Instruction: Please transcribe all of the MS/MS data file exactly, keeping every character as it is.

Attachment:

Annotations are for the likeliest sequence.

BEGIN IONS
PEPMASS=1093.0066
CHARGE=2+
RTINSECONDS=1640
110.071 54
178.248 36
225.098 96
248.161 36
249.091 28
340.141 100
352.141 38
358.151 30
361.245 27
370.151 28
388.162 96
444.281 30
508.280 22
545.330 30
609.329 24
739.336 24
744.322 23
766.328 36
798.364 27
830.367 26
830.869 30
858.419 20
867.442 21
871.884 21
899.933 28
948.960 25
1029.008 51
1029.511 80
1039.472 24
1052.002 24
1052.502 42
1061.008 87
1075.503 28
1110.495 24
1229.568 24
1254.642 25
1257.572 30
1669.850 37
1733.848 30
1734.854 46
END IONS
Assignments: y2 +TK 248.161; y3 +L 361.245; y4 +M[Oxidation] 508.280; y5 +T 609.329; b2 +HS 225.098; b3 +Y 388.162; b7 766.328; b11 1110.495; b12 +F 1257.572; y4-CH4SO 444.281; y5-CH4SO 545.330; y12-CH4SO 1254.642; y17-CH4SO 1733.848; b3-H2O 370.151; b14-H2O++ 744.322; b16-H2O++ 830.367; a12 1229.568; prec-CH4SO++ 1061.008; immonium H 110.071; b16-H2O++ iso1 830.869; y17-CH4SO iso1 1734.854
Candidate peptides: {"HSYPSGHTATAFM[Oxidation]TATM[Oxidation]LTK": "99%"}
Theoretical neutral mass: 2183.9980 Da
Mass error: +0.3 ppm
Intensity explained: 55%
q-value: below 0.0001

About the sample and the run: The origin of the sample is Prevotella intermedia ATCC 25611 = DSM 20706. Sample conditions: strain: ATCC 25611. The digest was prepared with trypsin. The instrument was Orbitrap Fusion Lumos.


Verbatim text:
Annotations are for the likeliest sequence.

BEGIN IONS
PEPMASS=1093.0066
CHARGE=2+
RTINSECONDS=1640
110.071 54
178.248 36
225.098 96
248.161 36
249.091 28
340.141 100
352.141 38
358.151 30
361.245 27
370.151 28
388.162 96
444.281 30
508.280 22
545.330 30
609.329 24
739.336 24
744.322 23
766.328 36
798.364 27
830.367 26
830.869 30
858.419 20
867.442 21
871.884 21
899.933 28
948.960 25
1029.008 51
1029.511 80
1039.472 24
1052.002 24
1052.502 42
1061.008 87
1075.503 28
1110.495 24
1229.568 24
1254.642 25
1257.572 30
1669.850 37
1733.848 30
1734.854 46
END IONS
Assignments: y2 +TK 248.161; y3 +L 361.245; y4 +M[Oxidation] 508.280; y5 +T 609.329; b2 +HS 225.098; b3 +Y 388.162; b7 766.328; b11 1110.495; b12 +F 1257.572; y4-CH4SO 444.281; y5-CH4SO 545.330; y12-CH4SO 1254.642; y17-CH4SO 1733.848; b3-H2O 370.151; b14-H2O++ 744.322; b16-H2O++ 830.367; a12 1229.568; prec-CH4SO++ 1061.008; immonium H 110.071; b16-H2O++ iso1 830.869; y17-CH4SO iso1 1734.854
Candidate peptides: {"HSYPSGHTATAFM[Oxidation]TATM[Oxidation]LTK": "99%"}
Theoretical neutral mass: 2183.9980 Da
Mass error: +0.3 ppm
Intensity explained: 55%
q-value: below 0.0001

About the sample and the run: The origin of the sample is Prevotella intermedia ATCC 25611 = DSM 20706. Sample conditions: strain: ATCC 25611. The digest was prepared with trypsin. The instrument was Orbitrap Fusion Lumos.